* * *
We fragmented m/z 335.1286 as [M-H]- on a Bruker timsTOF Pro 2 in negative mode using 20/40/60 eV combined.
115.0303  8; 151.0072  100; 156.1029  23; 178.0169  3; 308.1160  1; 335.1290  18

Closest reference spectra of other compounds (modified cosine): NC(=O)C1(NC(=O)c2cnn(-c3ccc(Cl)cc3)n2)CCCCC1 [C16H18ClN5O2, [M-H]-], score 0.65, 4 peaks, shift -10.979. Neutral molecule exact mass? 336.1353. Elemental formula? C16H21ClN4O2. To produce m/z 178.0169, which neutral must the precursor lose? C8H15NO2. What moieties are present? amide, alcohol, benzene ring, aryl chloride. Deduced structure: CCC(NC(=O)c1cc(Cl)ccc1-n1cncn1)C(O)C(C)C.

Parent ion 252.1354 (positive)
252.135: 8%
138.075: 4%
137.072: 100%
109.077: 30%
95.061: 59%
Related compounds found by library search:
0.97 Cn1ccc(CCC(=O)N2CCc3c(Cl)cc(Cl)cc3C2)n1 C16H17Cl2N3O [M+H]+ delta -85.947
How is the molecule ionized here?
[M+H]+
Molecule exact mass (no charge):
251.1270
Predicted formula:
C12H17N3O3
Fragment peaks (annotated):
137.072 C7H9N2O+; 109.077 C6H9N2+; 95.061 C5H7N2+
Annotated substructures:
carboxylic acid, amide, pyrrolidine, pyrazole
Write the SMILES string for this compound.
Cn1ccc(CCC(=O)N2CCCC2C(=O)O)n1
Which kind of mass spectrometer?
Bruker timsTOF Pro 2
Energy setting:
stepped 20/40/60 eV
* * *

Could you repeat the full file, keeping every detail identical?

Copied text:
We fragmented m/z 335.1286 as [M-H]- on a Bruker timsTOF Pro 2 in negative mode using 20/40/60 eV combined.
115.0303  8; 151.0072  100; 156.1029  23; 178.0169  3; 308.1160  1; 335.1290  18

Closest reference spectra of other compounds (modified cosine): NC(=O)C1(NC(=O)c2cnn(-c3ccc(Cl)cc3)n2)CCCCC1 [C16H18ClN5O2, [M-H]-], score 0.65, 4 peaks, shift -10.979. Neutral molecule exact mass? 336.1353. Elemental formula? C16H21ClN4O2. To produce m/z 178.0169, which neutral must the precursor lose? C8H15NO2. What moieties are present? amide, alcohol, benzene ring, aryl chloride. Deduced structure: CCC(NC(=O)c1cc(Cl)ccc1-n1cncn1)C(O)C(C)C.

Parent ion 252.1354 (positive)
252.135: 8%
138.075: 4%
137.072: 100%
109.077: 30%
95.061: 59%
Related compounds found by library search:
0.97 Cn1ccc(CCC(=O)N2CCc3c(Cl)cc(Cl)cc3C2)n1 C16H17Cl2N3O [M+H]+ delta -85.947
How is the molecule ionized here?
[M+H]+
Molecule exact mass (no charge):
251.1270
Predicted formula:
C12H17N3O3
Fragment peaks (annotated):
137.072 C7H9N2O+; 109.077 C6H9N2+; 95.061 C5H7N2+
Annotated substructures:
carboxylic acid, amide, pyrrolidine, pyrazole
Write the SMILES string for this compound.
Cn1ccc(CCC(=O)N2CCCC2C(=O)O)n1
Which kind of mass spectrometer?
Bruker timsTOF Pro 2
Energy setting:
stepped 20/40/60 eV